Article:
Maris Matherly-Reed is vice-president of Matherly Press, the
publishing house founded by her grandfather and currently headed by
her father. She is the consummate book editor, with a fantastic
instinct to spot a bestseller sitting in a slush pile. As ENVY
begins, Maris thinks she has discovered one such diamond in the
rough. At least she hopes the book fulfills the promise evident in
the prologue, the only portion the author has submitted. Furthering
the mystery, the author has signed only his or her initials, P. M.
E., and given an incomplete address, St. Anne Island, Georgia.
There is no phone number and no requisite self-addressed, stamped
envelope. Frustrated but intrigued, Maris begins a quest to find
and confront this enigmatic author.
Maris is married to Noah Reed, who authored a highly successful,
critically acclaimed book when he was younger, but found he liked
the business end of publishing better than the writing. Maris, who
claims she was in love with him before she met him just from
reading his book, is disappointed in his lack of creative output.
However, she loves him and is as willing to wait until he is ready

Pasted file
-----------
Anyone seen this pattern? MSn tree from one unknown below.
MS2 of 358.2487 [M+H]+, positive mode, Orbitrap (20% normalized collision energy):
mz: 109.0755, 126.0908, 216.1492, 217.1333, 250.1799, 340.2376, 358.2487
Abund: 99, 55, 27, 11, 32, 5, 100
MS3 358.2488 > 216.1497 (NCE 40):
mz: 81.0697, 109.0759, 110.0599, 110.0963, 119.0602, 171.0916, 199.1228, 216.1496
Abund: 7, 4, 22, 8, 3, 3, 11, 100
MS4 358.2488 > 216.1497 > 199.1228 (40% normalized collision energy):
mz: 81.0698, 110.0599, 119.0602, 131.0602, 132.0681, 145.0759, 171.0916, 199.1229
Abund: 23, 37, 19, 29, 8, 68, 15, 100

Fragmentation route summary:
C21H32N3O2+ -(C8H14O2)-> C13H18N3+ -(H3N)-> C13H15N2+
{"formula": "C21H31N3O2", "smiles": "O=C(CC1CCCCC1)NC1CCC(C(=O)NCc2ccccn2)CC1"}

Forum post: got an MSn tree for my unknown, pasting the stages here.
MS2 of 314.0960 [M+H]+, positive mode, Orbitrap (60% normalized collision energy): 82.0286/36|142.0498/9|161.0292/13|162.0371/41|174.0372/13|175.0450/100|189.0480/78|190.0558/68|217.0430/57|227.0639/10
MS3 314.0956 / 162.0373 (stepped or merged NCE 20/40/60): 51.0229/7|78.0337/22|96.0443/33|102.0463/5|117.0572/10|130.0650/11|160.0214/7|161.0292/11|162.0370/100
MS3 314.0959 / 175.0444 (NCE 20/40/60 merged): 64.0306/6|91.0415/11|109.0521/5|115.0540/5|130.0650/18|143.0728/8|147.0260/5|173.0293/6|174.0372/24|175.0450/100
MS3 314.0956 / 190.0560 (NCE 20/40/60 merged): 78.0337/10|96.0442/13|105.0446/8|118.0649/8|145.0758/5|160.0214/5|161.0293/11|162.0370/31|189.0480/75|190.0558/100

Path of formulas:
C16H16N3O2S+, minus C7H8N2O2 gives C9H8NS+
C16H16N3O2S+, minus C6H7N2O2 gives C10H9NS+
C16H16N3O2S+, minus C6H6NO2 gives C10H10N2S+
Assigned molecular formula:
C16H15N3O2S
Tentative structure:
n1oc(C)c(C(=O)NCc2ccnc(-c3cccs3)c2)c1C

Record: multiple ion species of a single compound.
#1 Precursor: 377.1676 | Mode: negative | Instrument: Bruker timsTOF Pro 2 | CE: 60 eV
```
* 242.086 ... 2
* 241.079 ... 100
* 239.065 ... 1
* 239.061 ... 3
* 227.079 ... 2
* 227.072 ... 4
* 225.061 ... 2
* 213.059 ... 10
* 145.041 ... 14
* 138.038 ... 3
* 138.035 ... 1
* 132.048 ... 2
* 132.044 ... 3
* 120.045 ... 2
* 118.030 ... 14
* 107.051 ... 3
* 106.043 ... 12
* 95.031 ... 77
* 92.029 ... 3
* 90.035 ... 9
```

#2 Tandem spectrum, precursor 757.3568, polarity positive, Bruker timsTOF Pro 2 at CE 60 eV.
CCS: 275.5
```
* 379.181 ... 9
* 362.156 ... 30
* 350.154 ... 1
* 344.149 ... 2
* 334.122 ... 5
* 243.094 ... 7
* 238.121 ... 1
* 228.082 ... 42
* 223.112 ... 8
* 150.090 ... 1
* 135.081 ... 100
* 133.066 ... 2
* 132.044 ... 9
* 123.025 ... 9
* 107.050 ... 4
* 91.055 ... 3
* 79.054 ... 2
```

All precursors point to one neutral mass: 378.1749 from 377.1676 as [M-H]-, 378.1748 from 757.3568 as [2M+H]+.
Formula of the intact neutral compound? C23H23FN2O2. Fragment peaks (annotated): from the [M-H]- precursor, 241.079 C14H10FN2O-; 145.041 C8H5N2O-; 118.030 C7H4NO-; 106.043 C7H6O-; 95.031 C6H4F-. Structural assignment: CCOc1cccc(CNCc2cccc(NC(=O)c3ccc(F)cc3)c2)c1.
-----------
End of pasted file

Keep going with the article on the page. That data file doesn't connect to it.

to write again, just as she is willing to overlook many not quite
perfect aspects of her marriage.
Noah sends Maris off to Georgia to find the author, using the
pressures of business as an excuse not to join her. When Maris
arrives at St. Anne Island, she goes on something of a wild goose
chase. Is the is caretaker of the semi-restored plantation P. M.
E.? Is the author actually one of the patrons of the bar next
to the boat dock? Maris does meet and persuade the true author to
continue with the book --- but I won't spoil any of the surprises
that Brown has in store for her characters and her readers. Suffice
to say, Maris returns to New York feeling like she has accomplished
something, but has the enigmatic author planned this conclusion all
Throughout ENVY, Brown interweaves the subplots of Maris's
disillusionment with her marriage, her growing infatuation with
Parker, and her relationship with her father. Ultimately, the
story Brown has written as Parker Evans is far truer to Parker's
reality than the fiction he presents. And it's this parallel plot
development that heightens the suspense and keeps the reader
guessing till all the answers are revealed in the final pages. ENVY
may well be Sandra Brown's best book yet.
Reviewed by Debbie Ann Weiner on January 21, 2011